How China and its allies pool resources to target overseas dissidents
Authoritarian regimes are increasingly making use of regional cooperation organizations like the Shanghai Cooperation Organization (SCO) to bolster each others’ regime security in the name of counter-terrorism, experts told a recent seminar.
In an Orion Policy Institute online seminar held days after Chinese Communist Party (CCP) leader Xi Jinping returned from a leadership summit of the regional Shanghai Cooperation Organization (SCO), experts said authoritarian regimes are increasingly bolstering each other’s domestic security in the name of pursuing “terrorists”, “separatists” and “extremists.”
Edward Lemon, assistant professor of international affairs at Texas A&M University, said authoritarian regimes rarely act alone, often relying on bilateral cooperation with local governments and regional organizations like the Shanghai Cooperation Organization (SCO).
“Authoritarian regional organizations are built around the codification of authoritarian norms,” Lemon told an online seminar run by the Institute on Sept. 28. “They bypass human rights, facilitate swift extraditions and bolster regime protections.”
“In some cases [they actually grant] extraterritorial powers to law enforcement to physically go into the jurisdiction of members of an international organization … and extradite or … render and take back members of the diaspora,” he said.
He said such groupings often form platforms for sharing information about overseas activists and run joint investigations into individuals who are seen as a threat to a regime.
“[This] privileges … regime security over any concerns over individual human rights or the countries’ obligations to international human rights law or norms,” Lemon said.
He said the top priority of the SCO is to combat “terrorism”, “extremism” and “separatism,” which are all terms derived from China’s national security framework.
Once an organization is listed as a terrorist organization by one of the member states, it will be labelled a terrorist organization by all member states, he said.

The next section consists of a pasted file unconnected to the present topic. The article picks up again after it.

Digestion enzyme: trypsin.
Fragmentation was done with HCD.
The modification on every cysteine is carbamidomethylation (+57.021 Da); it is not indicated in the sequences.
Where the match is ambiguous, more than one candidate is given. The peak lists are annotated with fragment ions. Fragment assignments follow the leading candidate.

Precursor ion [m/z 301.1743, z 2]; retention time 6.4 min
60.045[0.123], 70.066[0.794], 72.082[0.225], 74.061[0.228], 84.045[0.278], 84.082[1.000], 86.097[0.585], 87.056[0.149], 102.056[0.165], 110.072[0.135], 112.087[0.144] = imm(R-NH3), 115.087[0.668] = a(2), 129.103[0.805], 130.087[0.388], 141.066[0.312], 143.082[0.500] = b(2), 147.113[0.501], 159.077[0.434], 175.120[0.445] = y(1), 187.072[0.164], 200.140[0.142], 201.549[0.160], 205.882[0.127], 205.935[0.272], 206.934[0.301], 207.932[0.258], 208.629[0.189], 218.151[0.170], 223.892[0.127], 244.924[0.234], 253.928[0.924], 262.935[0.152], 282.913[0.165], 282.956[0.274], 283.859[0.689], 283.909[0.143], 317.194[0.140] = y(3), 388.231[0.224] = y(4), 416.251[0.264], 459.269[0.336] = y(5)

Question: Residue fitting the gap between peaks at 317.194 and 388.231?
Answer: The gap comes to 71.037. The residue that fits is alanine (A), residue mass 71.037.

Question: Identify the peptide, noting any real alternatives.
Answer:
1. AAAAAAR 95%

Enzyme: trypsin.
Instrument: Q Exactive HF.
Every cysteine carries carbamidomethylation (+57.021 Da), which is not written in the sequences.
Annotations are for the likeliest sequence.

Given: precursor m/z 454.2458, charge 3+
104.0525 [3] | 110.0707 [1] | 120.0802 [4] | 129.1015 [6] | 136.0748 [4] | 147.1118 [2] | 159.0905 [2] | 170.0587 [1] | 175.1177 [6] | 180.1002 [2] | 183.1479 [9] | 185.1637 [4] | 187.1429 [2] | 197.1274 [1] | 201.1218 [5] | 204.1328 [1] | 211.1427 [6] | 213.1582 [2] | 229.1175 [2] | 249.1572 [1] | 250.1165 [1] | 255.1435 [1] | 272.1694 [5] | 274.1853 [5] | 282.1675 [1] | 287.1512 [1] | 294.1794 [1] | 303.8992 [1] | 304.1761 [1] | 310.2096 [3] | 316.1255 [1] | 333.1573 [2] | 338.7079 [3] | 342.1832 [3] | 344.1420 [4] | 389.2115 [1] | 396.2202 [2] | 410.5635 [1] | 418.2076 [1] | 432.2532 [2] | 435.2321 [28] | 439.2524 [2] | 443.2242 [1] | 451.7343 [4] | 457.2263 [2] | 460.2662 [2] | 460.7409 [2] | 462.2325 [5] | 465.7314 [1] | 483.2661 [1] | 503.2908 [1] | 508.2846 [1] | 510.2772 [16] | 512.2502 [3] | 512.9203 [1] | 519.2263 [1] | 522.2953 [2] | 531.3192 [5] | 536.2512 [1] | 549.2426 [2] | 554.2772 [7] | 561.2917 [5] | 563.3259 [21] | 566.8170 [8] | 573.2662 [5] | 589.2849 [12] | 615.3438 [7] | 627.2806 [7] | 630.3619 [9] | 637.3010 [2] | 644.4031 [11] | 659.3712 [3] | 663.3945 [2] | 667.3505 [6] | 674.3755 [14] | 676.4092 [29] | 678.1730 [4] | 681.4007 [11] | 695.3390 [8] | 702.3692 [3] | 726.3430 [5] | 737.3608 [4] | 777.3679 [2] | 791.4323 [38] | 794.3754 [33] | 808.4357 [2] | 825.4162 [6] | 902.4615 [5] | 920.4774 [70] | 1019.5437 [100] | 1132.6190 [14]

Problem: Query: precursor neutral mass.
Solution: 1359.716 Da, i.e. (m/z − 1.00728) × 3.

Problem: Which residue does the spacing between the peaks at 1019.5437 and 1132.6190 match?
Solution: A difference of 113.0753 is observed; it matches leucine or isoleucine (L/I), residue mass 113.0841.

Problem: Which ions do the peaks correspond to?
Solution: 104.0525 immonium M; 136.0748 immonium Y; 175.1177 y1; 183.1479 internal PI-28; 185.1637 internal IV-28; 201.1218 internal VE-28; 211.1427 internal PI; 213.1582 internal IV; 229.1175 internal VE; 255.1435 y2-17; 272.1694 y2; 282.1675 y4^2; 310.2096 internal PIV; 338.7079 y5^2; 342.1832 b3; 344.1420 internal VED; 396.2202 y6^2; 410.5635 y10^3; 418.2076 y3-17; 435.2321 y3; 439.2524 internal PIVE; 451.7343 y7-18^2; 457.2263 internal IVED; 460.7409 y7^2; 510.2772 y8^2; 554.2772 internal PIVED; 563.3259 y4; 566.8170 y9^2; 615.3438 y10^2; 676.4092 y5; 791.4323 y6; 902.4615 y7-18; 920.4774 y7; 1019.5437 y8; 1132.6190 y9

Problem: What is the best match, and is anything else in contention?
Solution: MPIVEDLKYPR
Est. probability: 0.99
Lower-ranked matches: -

Mathieu Deflem, sociology professor at the University of South Carolina, said authoritarian regimes often use existing global structures to pursue activists overseas, particularly Interpol.
“Interpol is one of the instruments of that embeddedness, and a very practical and … effective instrument as well,” Deflem said. “It is nowadays well known that Interpol has been abused by authoritarian regimes.”
“They take advantage of international communications systems to track down political opponents and to target them as criminals, so we have the criminalization of political dissent,” he said.
“The members [and] the leadership of Interpol are not doing nearly enough to counter that, and to hold onto the principles of their own organization,” Deflem said.
He called on U.S. law enforcement agencies to put pressure on Interpol to set up an external review watchdog, rather than relying solely on current internal oversight mechanisms.
Meanwhile, digital technology is an important part of all forms of transnational repression, according to Marcus Michaelsen, a researcher at the Free University of Brussels.
Phishing and commercial spyware can effectively infiltrate dissidents’ phones and computers to collect information and spy on dissidents for repressive regimes, he said.
“Regimes perceive these external influences as a threat, and in response they try to control the activities of their populations abroad,” Marcus Michaelsen, independent researcher into transnational repression, told the seminar.
He said digital technologies are an essential component of all forms of transnational repression.
“The very same technologies that allow exiles and diasporas to stay involved in their home country’s affairs also help regimes to reach across borders.”